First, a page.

The procurement of a PPP project represents Value for Money when — compared to a public sector procurement option — it delivers higher net economic benefits to society, taking into consideration the whole-life costs of the project.
The purpose of a Value for Money (VfM) assessment is to indicate if a project would be more efficiently implemented under a PPP scheme or under some other procurement method, from the perspective of the procuring authority and considering the broader interests of society.
It should be noted that the VfM assessment assumes that a conventional procurement option is possible. As described in other parts of this PPP Certification Guide (for example, chapter 1.5.1), there may be accounting restrictions that impede a publicly financed development of the project (but which may not impede the PPP route, depending on the accounting and reporting standards applied in the country). Alternatively, the government may simply not have the funds or the access at reasonable conditions to finance the project through a conventional procurement. In this sense and in these circumstances, the requirement for conducting a VfM exercise may be exempted by the respective policy framework. But in such cases and contexts, it is equally important (or even more important) to develop a meaningful economic analysis that demonstrates strong economic and social fundamentals of the project, as well as the rest of the appraisal exercises including the affordability of the PPP project.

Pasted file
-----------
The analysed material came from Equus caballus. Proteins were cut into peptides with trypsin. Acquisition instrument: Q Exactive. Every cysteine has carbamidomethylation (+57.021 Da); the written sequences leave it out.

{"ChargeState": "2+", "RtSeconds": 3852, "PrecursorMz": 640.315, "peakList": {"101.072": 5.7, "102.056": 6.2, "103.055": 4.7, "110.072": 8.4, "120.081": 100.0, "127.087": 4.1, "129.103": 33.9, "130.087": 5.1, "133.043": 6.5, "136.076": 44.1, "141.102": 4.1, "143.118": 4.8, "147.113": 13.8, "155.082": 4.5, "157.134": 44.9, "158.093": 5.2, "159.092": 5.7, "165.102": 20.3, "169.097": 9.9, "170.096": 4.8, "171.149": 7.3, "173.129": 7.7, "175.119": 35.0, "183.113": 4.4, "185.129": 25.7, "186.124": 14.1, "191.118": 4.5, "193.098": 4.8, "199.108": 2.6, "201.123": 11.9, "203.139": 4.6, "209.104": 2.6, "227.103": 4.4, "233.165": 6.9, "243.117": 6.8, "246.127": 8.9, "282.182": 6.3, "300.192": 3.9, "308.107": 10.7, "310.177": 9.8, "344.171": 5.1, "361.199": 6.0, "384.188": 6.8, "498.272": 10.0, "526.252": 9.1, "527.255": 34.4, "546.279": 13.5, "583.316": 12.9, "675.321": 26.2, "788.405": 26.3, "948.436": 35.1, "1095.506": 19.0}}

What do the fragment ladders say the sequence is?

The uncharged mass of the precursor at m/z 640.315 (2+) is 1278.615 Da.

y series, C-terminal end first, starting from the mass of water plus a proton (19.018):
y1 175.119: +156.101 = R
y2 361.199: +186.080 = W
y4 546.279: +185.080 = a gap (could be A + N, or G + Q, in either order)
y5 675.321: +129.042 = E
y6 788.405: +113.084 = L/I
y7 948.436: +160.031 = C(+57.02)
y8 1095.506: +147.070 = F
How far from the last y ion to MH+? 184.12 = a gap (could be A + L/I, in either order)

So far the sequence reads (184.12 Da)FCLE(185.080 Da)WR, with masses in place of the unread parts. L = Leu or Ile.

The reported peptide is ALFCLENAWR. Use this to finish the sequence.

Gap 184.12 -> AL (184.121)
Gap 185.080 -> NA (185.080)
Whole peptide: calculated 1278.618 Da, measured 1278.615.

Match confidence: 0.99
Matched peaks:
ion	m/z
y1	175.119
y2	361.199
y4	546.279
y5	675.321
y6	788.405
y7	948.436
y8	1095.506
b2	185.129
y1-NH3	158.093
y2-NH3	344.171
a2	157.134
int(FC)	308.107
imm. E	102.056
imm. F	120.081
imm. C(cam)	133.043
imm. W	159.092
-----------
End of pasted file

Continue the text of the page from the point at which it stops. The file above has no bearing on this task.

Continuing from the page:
A discussion of international approaches to VfM can be found in a report by the World Bank Group: Value-for-Money Analysis- Practices and Challenges: How Governments Choose When to Use PPP to Deliver Public Infrastructure and Services. A detailed review of methodologies used in sub-national governments of the United States can be found in the paper Feasibility Study Guideline for Public Private Partnership Projects, University Transportation Centre for Alabama (2010).